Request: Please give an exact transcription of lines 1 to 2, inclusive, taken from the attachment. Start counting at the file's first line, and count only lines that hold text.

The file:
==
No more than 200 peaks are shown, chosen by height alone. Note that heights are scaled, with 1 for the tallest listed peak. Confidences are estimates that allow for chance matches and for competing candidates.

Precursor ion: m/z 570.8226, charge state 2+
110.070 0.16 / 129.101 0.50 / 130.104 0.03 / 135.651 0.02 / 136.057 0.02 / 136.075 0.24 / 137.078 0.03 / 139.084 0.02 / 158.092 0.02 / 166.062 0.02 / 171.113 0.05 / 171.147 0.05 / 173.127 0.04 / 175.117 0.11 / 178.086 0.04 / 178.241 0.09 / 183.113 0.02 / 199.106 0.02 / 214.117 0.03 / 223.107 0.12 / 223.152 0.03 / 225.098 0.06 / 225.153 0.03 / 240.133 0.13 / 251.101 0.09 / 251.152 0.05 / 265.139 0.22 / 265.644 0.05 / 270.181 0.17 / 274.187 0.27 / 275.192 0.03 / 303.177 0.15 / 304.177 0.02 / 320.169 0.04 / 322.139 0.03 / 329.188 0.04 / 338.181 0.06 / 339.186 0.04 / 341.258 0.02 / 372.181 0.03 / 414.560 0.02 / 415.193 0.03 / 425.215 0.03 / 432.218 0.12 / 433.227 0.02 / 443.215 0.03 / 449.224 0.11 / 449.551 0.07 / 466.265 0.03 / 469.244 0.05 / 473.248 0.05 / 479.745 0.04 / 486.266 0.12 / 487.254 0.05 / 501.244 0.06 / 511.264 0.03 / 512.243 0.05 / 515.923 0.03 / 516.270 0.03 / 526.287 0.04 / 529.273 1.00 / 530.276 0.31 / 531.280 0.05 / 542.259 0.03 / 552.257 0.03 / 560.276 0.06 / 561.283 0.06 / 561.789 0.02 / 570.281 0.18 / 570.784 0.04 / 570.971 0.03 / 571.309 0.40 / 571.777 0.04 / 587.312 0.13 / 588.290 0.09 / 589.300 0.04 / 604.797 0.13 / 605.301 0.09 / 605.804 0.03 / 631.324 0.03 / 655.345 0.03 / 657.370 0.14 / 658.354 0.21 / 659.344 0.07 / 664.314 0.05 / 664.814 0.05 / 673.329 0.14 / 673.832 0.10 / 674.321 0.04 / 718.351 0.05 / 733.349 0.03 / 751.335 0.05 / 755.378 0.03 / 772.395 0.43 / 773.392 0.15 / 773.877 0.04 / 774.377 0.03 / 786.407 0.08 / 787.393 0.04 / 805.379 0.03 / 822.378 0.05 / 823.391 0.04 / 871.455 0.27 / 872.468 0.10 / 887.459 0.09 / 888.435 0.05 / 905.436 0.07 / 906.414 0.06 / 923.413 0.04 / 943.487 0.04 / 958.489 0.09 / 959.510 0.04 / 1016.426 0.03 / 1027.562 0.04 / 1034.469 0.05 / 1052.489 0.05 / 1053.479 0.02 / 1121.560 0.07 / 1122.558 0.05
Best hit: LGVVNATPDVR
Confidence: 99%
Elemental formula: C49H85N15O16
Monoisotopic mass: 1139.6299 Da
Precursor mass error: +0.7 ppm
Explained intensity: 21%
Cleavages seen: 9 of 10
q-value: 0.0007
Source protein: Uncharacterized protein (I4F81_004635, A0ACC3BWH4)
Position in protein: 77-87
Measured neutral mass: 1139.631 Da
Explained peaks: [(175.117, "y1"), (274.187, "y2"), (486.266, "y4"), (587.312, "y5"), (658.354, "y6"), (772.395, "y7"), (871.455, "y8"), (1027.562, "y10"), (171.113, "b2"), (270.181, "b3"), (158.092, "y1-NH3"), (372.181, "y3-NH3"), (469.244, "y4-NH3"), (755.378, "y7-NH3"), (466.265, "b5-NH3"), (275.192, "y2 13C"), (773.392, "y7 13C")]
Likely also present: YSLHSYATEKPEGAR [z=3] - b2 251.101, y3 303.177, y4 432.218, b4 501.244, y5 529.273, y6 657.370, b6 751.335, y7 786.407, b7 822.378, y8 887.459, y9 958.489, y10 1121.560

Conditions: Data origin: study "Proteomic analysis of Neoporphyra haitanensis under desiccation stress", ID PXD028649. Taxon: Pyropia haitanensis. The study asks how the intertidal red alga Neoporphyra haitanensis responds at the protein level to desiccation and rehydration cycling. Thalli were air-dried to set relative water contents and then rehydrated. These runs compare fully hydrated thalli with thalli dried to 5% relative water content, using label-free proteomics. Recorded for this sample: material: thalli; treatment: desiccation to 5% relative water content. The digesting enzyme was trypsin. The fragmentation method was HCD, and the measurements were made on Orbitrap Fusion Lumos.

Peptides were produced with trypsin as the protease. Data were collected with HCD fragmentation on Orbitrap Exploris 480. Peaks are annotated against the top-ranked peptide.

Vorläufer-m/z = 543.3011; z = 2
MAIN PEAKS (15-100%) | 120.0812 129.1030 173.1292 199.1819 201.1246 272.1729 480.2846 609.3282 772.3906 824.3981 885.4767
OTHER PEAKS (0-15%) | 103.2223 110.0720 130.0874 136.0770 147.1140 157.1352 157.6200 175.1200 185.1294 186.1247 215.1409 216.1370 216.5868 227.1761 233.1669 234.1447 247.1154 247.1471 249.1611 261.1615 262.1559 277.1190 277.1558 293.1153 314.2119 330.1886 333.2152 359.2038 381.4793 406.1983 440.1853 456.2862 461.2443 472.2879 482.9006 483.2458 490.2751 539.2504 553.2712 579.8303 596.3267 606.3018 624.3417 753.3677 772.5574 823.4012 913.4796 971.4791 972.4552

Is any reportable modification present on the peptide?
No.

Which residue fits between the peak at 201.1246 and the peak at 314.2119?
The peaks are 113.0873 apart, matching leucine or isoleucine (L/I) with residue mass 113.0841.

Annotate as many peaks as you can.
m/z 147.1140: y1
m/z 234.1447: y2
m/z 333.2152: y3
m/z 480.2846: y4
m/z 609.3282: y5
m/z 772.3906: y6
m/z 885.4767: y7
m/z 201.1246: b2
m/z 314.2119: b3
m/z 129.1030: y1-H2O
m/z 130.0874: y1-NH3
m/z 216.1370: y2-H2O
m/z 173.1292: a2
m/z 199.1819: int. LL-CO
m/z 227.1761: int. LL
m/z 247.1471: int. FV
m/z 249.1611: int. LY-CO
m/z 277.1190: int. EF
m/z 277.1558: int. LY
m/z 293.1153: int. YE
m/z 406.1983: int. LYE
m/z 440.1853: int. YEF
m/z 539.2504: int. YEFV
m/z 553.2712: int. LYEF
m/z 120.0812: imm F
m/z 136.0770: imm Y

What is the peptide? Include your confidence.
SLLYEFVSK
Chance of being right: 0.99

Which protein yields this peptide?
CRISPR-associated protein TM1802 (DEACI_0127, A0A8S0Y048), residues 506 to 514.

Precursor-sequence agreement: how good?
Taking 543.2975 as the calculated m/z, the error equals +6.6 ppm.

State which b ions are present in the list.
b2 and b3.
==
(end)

No more than 200 peaks are shown, chosen by height alone. Note that heights are scaled, with 1 for the tallest listed peak. Confidences are estimates that allow for chance matches and for competing candidates.

Precursor ion: m/z 570.8226, charge state 2+